Why This $3 Million Baby Is Back on the Super Bowl
NEW YORK (AdAge.com) -- E-Trade's snarky baby became a national phenomenon behind its high-profile Super Bowl buy, and last year 19 million people surged on its website to see outtakes. So it would seem a forgone conclusion that E-Trade Financial Corp. -- which has been in the past three Super Bowls -- would automatically sign on for next month's matchup. In reality, though, the marketer didn't commit to an ad in the Big Game until, well, pretty late in the game: October.
"This is a very serious business decision that we agonize over each year," said Nick Utton, the company's chief marketing officer. "The way we look at it, every year is a new year."
Indeed, automatically placing ads in the Super Bowl year after year isn't the case, which may come as a surprise to anyone who has come to expect a game filled with commercial messages from Pepsi, FedEx and General Motors. FedEx had advertised in the Super Bowl 19 times since 1989, and General Motors in 11 of the 12 Super Bowls prior to 2009's, but both dropped out last year, citing the economy. This year, PepsiCo pulled a stunner, saying it would not advertise any of its beverages since its new campaign hinges less on in-your-face ad techniques.
The public dithering suggests there is growing debate about the overall value of the game to advertisers. Sure, new entrants in recent Bowls have included blue-chip marketers such as Coca-Cola, Kraft and Unilever, but also a host of lesser-knowns: Cash4Gold.com (2009), Diamond Foods' Pop Secret popcorn (2010) and Garmin (2008).
The decision, like most things in advertising these days, comes down to return on investment for the outlay, which can run up to $3 million per 30-second spot. "What happened if we didn't make money on it?" asked CEO Bob Parsons at GoDaddy, a five-time Super Bowl advertiser. "We wouldn't do it again. But we're so far from that."
250 TV ads combined
So what's the ROI on a Super Bowl ad? Everyone seems to have its own metric for the game, which reaches an average of 98.7 million people. But according to brand-strategy firm Millward Brown Optimor, investing in the game results in an immediate sales increase; consumer package goods brands can see an average sales lift of more than 11% in the month following the Super Bowl and one Super Bowl ad can be as effective as 250 more regular TV commercials.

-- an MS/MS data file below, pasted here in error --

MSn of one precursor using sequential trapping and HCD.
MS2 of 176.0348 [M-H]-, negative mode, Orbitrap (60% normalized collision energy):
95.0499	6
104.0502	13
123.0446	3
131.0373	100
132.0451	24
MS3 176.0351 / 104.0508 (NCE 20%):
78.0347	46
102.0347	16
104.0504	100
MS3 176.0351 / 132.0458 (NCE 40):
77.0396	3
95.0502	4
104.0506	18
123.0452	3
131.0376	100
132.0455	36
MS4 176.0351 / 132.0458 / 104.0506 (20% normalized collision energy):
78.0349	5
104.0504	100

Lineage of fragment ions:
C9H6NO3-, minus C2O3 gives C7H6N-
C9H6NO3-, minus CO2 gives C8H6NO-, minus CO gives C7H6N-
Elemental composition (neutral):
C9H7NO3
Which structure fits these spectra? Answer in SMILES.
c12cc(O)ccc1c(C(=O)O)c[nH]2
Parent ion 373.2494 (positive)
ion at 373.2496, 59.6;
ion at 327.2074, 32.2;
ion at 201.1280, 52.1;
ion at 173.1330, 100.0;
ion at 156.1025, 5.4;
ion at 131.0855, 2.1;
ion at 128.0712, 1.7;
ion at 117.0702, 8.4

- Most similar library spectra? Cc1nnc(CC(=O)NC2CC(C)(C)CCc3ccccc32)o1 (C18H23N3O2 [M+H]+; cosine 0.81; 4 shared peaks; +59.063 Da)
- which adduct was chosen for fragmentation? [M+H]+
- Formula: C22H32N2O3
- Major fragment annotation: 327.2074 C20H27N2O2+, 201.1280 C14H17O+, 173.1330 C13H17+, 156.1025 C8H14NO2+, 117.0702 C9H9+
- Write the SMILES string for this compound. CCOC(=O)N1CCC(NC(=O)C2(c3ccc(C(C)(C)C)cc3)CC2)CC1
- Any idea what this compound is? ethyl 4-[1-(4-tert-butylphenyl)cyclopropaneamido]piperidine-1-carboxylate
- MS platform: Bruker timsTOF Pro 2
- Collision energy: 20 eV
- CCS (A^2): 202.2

In E-Trade's case, in addition to the 19 million looking at outtakes from the ads, it saw a 19% increase in online applications in the week after last year's game aired compared with the average number of online applications in the first three weeks of the year. And the company saw an 86% increase in unique prospective visitors to its site in the week following the game.
So-called soft metrics are also taken into consideration, he said: how the ads performed in various consumer ad polls and how many times they were viewed on YouTube. Even then, Mr. Utton said, the company wanted to see how its business proceeded after the first quarter, when the game was still fresh in consumers' minds. Careerbuilder is slated to make its sixth consecutive Super Bowl appearance this year, but it also makes its decision "year by year," said Cynthia McIntyre, senior director-advertising. "What we've seen to date is pretty outstanding," she said. "There's a real list of reasons why we come back." One important factor: Over the past five years, Careerbuilder has seen its sales increase an average of 40% each year in the three months following the Super Bowl broadcast, she said.
GoDaddy.com also doesn't seem to wring its hands over whether to return to the Super Bowl again and again. The web-domain registrar best known for its raunchy commercials, and the carefully planned resulting publicity, has seen its market share increase steadily since it began advertising in the Super Bowl in 2005 to over 48% worldwide from around 16%, Mr. Parsons said.
Executives at Teleflora, entering its second year as a Super Bowl advertiser, and Audi, entering its third, both say the decision to advertise in the Super Bowl doesn't come without a serious assessment of performance of the commercials during and after the prior event. "It's not a foregone conclusion," said Scott Keough, chief marketing officer, Audi of America.
Last year, Teleflora's Super Bowl ad aimed at getting consumers to buy flowers for Valentine's Day. Traffic to the company's website increased 100% during the Sunday night the game was aired and 75% the day after, said Lynda Resnick, co-chair of Roll International, parent of the flower-delivery service. The company also monitored chatter among florists to see if customer were talking about the Super Bowl ad when they made orders. In the end, February sales were up 5% in a tough market, while the average value of a Valentine's Day order was up 8%, she said.
In 2009, E-Trade's Super Bowl ad ...
Audi tracks such measures as brand awareness, consideration and opinion; traffic to audiusa.com and Google searches for the product being advertised immediately following the game. Following the 2008 Super Bowl, for instance, brand awareness increased 11% between the fourth quarter of 2007 and the first quarter of 2008, and rose 3% after the 2009 contest between the fourth quarter of 2008 and the first quarter of 2009. "We generally run the analysis immediately to see immediate lift and then the related metrics come in after the first quarter," in mid-April, Mr. Keough said.
Returning advertisers indicate the value is still there in a Super Bowl buy, even if some observers believe the novelty isn't. "Some of the excitement about Super Bowl ads has worn because it has been about 20 years since the Super Bowl ads became a significant event in and of themselves," said Raymond Taylor, professor-marketing at Villanova School of Business.